Comment: Cancer and high body-mass index

My commentary discussing the article, “Global burden of cancer attributable to high body-mass index in 2012: a population-based study” by Arnold and colleagues has just been published on The Lancet Oncology website:

Cairns BJ. Cancer and high body-mass index: global burden, global effort? Lancet Oncol 2014; Online First, 26 November 2014.

From the press release:

Writing in a linked Comment, Dr Benjamin Cairns from the University of Oxford in the UK says, “If 3·6% of all cancers are associated with high BMI, that is nearly half a million cancers, but this number is large mainly because the world population is large. Global health resources specifically for cancer prevention are not so large, and the resources targeted at obesity must be balanced against those for other important causes of cancer, particularly infections and tobacco use, which are each associated with much larger proportions of cases.”

I hope I’ll be able to post a paywall-free version of the full comment later. [UPDATE: This link might work.]  Until then, access is via the Lancet Oncology website:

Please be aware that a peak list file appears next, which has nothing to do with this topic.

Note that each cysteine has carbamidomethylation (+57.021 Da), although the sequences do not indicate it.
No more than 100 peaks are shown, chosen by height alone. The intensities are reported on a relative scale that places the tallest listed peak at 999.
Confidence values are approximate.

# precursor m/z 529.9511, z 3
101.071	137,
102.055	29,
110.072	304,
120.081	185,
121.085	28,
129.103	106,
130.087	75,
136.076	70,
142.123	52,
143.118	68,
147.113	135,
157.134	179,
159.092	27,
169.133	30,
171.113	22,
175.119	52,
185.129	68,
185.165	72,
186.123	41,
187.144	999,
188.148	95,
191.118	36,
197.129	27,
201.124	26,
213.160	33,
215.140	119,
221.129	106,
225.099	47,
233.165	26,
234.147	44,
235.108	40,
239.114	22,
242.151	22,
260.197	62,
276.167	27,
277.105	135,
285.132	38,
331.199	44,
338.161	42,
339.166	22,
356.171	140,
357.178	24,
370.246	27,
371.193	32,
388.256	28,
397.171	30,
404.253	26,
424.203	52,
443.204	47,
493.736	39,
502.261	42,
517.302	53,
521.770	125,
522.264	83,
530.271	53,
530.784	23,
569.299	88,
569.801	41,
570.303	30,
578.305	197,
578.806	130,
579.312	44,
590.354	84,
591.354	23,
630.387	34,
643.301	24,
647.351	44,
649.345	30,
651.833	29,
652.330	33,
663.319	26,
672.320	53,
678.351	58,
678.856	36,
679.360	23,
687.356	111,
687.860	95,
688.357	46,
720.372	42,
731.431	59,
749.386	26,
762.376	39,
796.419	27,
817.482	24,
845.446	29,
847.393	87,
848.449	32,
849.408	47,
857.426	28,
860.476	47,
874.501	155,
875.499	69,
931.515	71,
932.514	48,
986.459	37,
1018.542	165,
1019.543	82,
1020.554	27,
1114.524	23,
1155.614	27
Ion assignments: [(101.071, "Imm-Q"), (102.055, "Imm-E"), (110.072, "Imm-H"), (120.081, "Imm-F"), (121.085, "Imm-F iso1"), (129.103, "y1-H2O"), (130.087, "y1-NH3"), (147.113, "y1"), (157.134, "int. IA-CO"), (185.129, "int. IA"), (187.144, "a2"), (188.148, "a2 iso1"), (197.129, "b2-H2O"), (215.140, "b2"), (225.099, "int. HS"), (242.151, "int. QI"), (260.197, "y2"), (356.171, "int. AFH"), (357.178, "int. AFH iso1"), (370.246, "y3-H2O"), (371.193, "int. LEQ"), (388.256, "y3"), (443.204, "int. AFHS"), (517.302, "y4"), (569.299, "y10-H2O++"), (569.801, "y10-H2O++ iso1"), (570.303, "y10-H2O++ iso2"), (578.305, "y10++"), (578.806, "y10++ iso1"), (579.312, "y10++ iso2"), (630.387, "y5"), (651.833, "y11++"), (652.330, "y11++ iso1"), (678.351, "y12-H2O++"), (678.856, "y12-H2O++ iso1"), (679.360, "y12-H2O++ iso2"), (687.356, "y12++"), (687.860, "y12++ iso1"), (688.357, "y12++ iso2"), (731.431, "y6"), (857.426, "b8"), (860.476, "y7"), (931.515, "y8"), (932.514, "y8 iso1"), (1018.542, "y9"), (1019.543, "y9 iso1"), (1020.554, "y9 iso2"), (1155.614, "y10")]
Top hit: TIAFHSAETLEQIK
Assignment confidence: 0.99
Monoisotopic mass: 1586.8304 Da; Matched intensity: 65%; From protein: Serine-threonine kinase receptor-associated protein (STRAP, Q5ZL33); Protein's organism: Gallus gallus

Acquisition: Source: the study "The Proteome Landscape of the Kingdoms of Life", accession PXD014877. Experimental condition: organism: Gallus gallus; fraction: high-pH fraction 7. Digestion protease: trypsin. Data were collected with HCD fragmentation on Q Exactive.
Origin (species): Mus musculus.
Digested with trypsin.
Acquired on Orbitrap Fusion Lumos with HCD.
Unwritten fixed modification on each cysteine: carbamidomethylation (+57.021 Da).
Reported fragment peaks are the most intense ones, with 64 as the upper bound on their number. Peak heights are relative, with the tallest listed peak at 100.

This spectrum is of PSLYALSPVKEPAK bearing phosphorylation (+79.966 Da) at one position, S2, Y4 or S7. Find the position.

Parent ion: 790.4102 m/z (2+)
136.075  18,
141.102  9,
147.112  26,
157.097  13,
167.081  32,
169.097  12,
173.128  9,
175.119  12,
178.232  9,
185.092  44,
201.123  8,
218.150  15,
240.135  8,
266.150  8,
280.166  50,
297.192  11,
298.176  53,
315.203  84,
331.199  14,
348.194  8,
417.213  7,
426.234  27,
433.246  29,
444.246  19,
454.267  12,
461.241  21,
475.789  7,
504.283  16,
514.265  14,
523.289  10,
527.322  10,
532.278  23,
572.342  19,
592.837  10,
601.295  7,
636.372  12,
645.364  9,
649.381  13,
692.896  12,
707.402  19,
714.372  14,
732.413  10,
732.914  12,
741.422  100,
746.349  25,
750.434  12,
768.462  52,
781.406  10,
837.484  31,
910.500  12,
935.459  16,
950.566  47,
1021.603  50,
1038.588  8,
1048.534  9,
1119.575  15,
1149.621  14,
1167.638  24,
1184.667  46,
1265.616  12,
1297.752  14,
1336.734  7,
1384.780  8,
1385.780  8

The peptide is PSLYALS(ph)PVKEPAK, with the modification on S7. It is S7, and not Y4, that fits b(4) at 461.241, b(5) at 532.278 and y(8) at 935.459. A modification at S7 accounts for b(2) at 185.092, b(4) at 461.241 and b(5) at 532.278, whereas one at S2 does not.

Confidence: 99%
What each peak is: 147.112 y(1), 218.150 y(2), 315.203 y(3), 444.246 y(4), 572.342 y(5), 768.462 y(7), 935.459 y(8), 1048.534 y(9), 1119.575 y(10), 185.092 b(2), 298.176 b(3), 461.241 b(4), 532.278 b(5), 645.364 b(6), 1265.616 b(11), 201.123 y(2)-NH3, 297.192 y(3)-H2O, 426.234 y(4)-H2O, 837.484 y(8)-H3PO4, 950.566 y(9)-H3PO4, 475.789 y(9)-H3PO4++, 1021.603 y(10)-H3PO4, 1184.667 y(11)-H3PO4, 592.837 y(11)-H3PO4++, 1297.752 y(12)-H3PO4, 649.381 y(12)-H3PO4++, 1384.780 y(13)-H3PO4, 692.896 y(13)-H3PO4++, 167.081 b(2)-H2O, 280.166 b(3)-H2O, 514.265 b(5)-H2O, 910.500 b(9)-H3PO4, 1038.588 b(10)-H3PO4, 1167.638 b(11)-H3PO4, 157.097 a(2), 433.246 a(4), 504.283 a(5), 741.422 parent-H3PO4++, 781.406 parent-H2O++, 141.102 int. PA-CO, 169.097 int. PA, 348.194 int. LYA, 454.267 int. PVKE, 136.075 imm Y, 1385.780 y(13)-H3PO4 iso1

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Framing the burden of cancer due to rising obesity

Here are two published statements about the additional burden of cancer which might be due to recent increases in the prevalence of obesity:

“Overall, a 1 kg m−2 increase in body mass index (BMI) is associated with an approximately 1% increase in incidence for all cancers combined (based on data from women) and about a 2% increase in total cancer mortality (based largely on data from men).”

and:

“We estimated that a 1 kg/m2 population increase in mean BMI would lead to 3790 additional patients in the UK each year developing one of the ten cancers that were overall positively associated with BMI.”

These two statements are entirely consistent.  The “3790 additional patients” is just over 1% of the roughly 330,000 people diagnosed with cancer each year in the UK.

The real difference between them is in how they are framed.  The first focuses on a small, dimensionless, relative increase, and the second on a seemingly large absolute number of unspecified but real, live patients.  Ultimately, the statements refer to the same finding, but they are supposed to mean different things to the reader.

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